I don’t particularly love taking images of flowers, unlike so many amateur photographers, so the only time I’m interested in photographing a flower is when the light makes it a compelling subject.
You see, as a professional photographer and artist, I’m drawn to light and its interplay with the world around me. Maybe that’s why I’ve photographed so many different things over my 40+ year career. I’ve always found it strange to see photographers and artists make a career of doing one type of subject—like flowers or just landscapes or horses.
I think that’s why I’ve never lost interest in the art of photography. Because I follow the light in its random trace across everything around me I’m always finding new things to photograph.
I’m fascinated by how light reacts when it hits a subject and how the subject reacts to being illuminated by that light. I may go so far as to say that the light is more important than the subject! To quote a great photographer Gary Winogrand:
“Photography is not about the thing photographed. It is about how that thing looks photographed.”
That’s why I will usually pass on a great potential subject if the light is not dramatic. I’ll note the subject and plan to return when the light is ideal for that subject.
The light that I’m look for….
|f22.0 @ 1/125 sec., ISO 400; Lens @ 145mm|
This is what I’m talking about; I’m photographing The Light and it’s Effect on the surface of the flower. This is late morning light after a rain shower, so we have back light making the interior of the flower glow and nice skimming light dancing through the water droplets and revealing the texture on the petals’ surfaces.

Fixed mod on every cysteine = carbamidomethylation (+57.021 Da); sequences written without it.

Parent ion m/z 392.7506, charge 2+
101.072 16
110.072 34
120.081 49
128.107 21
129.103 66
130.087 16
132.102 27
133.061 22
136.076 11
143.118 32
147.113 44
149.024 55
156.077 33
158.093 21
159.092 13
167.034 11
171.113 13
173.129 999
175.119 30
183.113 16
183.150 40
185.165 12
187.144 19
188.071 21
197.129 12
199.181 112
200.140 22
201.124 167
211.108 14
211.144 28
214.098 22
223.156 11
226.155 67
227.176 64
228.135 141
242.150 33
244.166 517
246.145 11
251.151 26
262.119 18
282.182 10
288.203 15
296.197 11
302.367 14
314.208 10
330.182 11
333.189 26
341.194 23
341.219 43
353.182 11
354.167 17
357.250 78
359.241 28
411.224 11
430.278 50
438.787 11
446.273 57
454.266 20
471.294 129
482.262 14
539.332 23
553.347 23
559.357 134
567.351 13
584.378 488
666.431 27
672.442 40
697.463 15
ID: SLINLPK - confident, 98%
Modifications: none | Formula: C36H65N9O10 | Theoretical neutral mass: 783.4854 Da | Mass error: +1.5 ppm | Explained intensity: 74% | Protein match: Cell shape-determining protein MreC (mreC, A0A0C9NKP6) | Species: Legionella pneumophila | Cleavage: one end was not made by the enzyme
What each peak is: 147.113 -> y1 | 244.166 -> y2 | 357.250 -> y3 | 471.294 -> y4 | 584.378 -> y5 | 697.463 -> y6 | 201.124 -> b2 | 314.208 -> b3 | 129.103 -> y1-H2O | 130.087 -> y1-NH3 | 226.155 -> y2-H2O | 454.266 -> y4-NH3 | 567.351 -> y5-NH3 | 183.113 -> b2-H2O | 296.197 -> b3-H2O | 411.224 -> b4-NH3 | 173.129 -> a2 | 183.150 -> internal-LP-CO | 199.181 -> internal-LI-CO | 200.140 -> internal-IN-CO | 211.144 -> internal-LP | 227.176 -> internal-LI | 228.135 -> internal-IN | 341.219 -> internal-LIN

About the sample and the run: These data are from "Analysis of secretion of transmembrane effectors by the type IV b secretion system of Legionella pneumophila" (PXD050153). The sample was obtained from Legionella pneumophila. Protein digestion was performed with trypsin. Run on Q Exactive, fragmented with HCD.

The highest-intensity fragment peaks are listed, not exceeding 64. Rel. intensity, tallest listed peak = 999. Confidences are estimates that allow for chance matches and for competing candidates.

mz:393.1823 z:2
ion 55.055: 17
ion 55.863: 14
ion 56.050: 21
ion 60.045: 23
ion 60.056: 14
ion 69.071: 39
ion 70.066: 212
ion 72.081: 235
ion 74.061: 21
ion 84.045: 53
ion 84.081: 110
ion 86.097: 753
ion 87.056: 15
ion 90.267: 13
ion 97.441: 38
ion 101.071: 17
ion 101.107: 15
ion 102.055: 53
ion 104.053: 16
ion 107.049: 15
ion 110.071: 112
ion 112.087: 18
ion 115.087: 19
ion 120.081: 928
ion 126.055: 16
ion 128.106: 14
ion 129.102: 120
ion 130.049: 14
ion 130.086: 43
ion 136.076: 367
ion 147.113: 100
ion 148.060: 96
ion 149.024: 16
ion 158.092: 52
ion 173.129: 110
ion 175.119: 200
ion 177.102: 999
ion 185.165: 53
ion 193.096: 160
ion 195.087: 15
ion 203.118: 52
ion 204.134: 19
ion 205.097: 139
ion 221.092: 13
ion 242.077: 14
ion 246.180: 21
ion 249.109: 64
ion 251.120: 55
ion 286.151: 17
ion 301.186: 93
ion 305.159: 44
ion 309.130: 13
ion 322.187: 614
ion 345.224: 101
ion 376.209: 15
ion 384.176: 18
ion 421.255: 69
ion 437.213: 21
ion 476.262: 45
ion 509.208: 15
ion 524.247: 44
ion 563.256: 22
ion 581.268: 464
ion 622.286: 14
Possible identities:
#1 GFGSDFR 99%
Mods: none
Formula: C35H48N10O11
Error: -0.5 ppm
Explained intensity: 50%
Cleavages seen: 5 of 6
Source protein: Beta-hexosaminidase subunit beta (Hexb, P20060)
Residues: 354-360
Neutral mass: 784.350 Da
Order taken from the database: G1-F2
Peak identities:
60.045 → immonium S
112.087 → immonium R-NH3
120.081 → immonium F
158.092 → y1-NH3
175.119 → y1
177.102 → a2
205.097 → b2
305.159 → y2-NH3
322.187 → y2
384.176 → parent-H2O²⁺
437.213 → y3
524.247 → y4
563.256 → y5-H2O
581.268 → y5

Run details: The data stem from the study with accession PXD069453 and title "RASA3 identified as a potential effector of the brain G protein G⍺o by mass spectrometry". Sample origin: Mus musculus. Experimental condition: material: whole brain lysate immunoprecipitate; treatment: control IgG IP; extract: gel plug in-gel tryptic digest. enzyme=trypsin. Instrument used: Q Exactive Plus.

It’s all about the direction of the light relative to camera position…
|f14.0 @ 1/125 sec.,, ISO 800; Lens @ 200mm|
Here we have nice directional light form the setting sun filtered through the petals of the daisy creating drama in a simple subject. This image, I think, illustrates the philosophy I share with photographer Gary Winogrand when he said,
“…the photograph has to be more dramatic or beautiful or interesting than the thing photographed otherwise what’s the point of the photograph?”
Another with back and top light….
|f7.1 @ 1/160 sec., ISO 400; Lens @ 200mm|
I was doing a family portrait session when these things lit-up from the setting sun behind the family. I would never have photographed these flowers if the lighting was flat and directionless (Like most amateurs usually do).
Another quote, on point;
“Light makes photography. Embrace light. Admire Light. Love it. But, above all, Know Light. Know it for all you are worth, and you will know the key to photography.” George Eastman
How are you using the light? Until next week…
Author: Jerry W. Venz, PPA Master Photographer, Craftsman
Training site: http://www.LightAtTheEdge.com
Client site: http://www.TheStorytellersUsa.com